Since then, Chansley gained fame as the “QAnon Shaman,” a figure known in the fringe online movement and for widely shared photos that captured him wearing face paint and a headdress inside the Senate chamber.
Judge Royce Lamberth has had Chansley held in jail since his arrest, despite his multiple attempts to gain sympathy and his release.
Other judges are likely to look to Lamberth’s sentence as a possible benchmark, since Chansley is one of the first felony defendants among more than 660 Capitol riot cases to receive a punishment.
Pictures of Chansley at the Capitol went viral because of a bizarre appearance while leading others through the Capitol, shouting into a bullhorn. As one of the first 30 rioters inside the building, he made his way to the Senate dais that was hastily vacated earlier by then-Vice President Mike Pence, and left a note, according to his plea documents.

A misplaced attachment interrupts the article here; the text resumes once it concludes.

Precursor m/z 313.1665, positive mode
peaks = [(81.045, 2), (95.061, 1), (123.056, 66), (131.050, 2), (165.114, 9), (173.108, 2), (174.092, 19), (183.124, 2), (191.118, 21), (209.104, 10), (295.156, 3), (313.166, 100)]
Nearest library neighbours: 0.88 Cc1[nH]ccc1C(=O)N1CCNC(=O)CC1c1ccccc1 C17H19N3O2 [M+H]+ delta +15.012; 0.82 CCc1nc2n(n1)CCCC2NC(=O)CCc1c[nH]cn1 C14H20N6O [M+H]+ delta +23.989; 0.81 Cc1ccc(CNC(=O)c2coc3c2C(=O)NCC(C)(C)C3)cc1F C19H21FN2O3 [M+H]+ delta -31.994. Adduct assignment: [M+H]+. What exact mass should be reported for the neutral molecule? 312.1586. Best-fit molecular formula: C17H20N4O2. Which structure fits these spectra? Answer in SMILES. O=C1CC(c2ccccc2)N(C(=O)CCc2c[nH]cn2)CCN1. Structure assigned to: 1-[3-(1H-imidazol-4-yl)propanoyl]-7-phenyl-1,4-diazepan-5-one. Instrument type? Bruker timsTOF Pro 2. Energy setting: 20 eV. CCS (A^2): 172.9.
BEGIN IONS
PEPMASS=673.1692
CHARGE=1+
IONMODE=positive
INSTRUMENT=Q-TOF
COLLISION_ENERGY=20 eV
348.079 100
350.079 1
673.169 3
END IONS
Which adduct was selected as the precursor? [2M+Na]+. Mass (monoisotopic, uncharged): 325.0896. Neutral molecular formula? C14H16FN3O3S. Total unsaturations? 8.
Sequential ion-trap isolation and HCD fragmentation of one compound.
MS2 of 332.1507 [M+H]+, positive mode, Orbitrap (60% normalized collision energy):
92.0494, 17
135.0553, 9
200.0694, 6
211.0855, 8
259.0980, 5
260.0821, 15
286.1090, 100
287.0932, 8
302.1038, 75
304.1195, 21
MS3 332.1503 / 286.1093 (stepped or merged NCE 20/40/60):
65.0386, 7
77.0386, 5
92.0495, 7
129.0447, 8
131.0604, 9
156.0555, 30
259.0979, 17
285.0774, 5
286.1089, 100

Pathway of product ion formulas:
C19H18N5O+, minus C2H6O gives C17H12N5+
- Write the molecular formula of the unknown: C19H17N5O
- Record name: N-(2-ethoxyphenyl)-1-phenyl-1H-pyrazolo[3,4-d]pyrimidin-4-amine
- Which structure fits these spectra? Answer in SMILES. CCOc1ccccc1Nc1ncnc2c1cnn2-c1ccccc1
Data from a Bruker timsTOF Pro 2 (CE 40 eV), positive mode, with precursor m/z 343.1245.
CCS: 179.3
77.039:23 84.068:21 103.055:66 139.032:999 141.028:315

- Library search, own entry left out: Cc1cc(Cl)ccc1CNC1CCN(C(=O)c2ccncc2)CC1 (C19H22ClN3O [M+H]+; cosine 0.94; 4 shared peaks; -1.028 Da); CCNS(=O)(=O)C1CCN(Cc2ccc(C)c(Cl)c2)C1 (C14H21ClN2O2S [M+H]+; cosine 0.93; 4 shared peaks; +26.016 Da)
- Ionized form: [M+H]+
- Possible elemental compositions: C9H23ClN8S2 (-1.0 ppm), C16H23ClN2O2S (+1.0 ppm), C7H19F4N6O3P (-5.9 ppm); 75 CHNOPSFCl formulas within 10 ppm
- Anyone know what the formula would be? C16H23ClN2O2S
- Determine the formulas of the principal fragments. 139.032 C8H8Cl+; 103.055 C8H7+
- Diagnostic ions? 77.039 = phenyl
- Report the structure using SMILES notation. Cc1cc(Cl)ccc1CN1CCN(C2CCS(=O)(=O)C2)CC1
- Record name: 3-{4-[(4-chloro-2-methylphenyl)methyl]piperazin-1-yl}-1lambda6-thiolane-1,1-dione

Chansley also carried an American flag on a speared flagpole, which prosecutors have characterized as a weapon.
After the riot and his arrest, Chansley asked then-President Donald Trump for a pardon. He also went on a hunger strike in an attempt to get organic food while in custody and spoke to “60 Minutes” from jail without permission. In September, Chansley pleaded to a felony charge of obstructing Congress’ certification of the 2020 vote.
This story is breaking and will be updated.